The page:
LGBTQ | Michigan Radio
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LGBTQ

Michigan Dept. of Corrections

It started with a taping of a 90s daytime talk show. In March of 1995, The Jenny Jones Show did an episode about “secret same-sex crushes.” Scott Amedure, a Michigan resident, nervously gushed to the studio audience about his feelings for an acquaintance, Jonathan Schmitz. Schmitz was then brought out in front of the cameras, where Jones, the host, revealed that Amedure was his secret admirer.

“Did you have any idea that he liked you this much?” Jones asked.

Transgender people, the military and us

Jul 27, 2017
Jack Lessenbery
Michigan Radio

Forty years ago, I was in a special, high-pressure graduate program at the University of Michigan designed to make trained journalists out of otherwise hapless intellectuals like myself in a year and a half. It was an amazingly successful program.

Many of my classmates went on to jobs in senior management in places like both the New York and Los Angeles Times and the former International Herald Tribune.

President Donald Trump
Gage Skidmore / Flickr - http://j.mp/1SPGCl0

President Donald Trump announced via Twitter Wednesday morning that the government “will not accept or allow” transgender individuals to serve in United States military.

A string of rainbow flags against a blue sky
Chomiji / flickr

LGBT activists say the state’s civil rights law is too vague when it comes to discrimination based on sexual orientation and gender identity.

 

Now they’re calling on the Michigan Civil Rights Commission to clarify the Elliott-Larsen Civil Rights Act. The Elliott-Larsen Civil Rights Act lists attributes people can’t discriminate for – like race, religion and sex.

 

Pixabay / Creative Commons

The Michigan Department of Corrections has revised its policy on transition-related care for transgender inmates. Before the change, inmates were only allowed to receive hormone therapy or gender-affirming surgery if this care was already scheduled before the person was incarcerated. Now, trans inmates can start this care in prison.

Rainbow flag, often associated with the LGBT movement
User Marlith / Flickr / http://michrad.io/1LXrdJM

An effort to investigate and prosecute crimes against LGBTQ people in Wayne County is expanding.

The Fair Michigan Justice Project was founded a little less than a year ago. It’s a partnership between Wayne County Prosecutor Kym Worthy’s office and the LGBTQ advocacy group Fair Michigan.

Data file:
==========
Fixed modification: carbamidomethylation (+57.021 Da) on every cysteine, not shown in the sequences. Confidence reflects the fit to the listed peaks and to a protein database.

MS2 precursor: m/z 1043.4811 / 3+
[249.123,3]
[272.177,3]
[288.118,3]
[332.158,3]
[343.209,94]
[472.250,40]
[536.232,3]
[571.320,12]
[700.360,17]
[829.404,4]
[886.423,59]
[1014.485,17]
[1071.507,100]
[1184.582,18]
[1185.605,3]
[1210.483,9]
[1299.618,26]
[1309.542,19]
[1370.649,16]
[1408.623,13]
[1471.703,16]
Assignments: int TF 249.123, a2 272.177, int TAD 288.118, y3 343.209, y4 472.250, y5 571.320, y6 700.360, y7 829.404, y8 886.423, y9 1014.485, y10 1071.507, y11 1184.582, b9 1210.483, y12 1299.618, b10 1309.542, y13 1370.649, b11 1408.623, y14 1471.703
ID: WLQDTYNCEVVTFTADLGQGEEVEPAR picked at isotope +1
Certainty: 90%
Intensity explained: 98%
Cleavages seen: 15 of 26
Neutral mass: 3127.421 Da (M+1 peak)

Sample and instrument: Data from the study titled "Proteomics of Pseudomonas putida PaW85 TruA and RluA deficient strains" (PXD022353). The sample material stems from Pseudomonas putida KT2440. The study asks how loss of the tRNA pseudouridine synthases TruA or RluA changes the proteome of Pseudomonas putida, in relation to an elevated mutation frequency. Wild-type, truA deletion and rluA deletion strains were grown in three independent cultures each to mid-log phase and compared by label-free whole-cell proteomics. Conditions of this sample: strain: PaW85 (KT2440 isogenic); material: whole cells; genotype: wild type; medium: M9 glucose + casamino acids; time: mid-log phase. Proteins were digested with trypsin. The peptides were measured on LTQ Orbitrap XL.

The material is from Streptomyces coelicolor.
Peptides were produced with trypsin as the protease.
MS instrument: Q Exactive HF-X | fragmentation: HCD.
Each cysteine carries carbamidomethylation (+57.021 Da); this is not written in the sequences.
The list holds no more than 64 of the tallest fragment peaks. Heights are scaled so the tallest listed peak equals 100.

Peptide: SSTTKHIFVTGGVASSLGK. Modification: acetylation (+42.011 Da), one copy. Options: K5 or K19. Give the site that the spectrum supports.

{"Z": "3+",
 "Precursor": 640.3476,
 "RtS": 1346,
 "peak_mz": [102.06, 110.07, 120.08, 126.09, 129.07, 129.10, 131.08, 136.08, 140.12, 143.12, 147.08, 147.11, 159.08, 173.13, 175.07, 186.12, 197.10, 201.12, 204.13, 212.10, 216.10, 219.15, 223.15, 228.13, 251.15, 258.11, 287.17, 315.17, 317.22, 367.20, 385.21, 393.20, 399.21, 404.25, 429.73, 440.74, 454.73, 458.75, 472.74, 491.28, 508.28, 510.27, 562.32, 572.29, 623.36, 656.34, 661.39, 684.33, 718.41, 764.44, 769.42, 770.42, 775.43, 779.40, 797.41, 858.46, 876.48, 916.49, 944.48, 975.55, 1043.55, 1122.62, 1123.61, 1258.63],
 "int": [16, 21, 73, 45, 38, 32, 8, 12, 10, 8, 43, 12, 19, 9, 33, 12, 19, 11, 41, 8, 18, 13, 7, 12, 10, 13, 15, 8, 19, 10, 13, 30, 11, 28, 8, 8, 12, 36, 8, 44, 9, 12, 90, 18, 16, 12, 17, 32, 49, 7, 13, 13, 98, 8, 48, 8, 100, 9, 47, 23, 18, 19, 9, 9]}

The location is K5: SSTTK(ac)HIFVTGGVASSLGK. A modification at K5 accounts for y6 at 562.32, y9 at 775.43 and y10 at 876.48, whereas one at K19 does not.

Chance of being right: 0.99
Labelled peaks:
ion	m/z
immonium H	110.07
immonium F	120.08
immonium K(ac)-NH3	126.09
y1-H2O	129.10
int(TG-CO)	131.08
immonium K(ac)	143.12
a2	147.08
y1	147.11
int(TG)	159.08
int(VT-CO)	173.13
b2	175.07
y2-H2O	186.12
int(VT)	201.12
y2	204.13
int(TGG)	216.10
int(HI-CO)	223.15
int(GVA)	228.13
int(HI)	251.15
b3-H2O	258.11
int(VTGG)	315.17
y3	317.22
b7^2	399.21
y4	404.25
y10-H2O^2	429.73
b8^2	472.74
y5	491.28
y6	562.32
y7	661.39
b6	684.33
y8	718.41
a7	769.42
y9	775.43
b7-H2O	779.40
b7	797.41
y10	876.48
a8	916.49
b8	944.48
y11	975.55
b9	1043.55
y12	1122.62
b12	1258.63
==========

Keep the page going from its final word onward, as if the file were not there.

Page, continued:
LGBT Pride Flag
Tyrone Warner / flickr

Democrats in Lansing are taking another run at expanding the Elliott-Larsen Civil Rights Act to include sexual orientation and gender identity.

Democratic State Rep. Jon Hoadley of Kalamazoo and Senator Rebekah Warren of Ann Arbor have introduced bills to expand civil rights protection to people who are LGBT.

steve carmody / Michigan Radio

The city of East Lansing is being sued by a farmer who claims his religious views are being discriminated against.

Rainbow flag, often associated with the LGBT movement
User Marlith / Flickr / http://michrad.io/1LXrdJM

The largest national survey on transgender people in America shows a need for policy change in Michigan. That’s what a few transgender rights groups say.

Nearly 900 people in Michigan responded to the 2015 U.S. Transgender Survey and 22% said they faced mistreatment in the workplace due to their gender identity or expression, while 17% said they had been fired before due to being transgender. 

Over a third of the respondents have been homeless at some point in their life, while only 14% of the country's population was homeless at the time of the survey. 

flickr user visionsofgrace / http://j.mp/1SPGCl0

 

In some schools in Michigan, being a lesbian, gay, bi-sexual, transgender, or questioning high school student is welcomed and embraced. In other schools, LGBTQ kids have to stay in the closet or endure a backlash from homophobic students, or even teachers and administrators.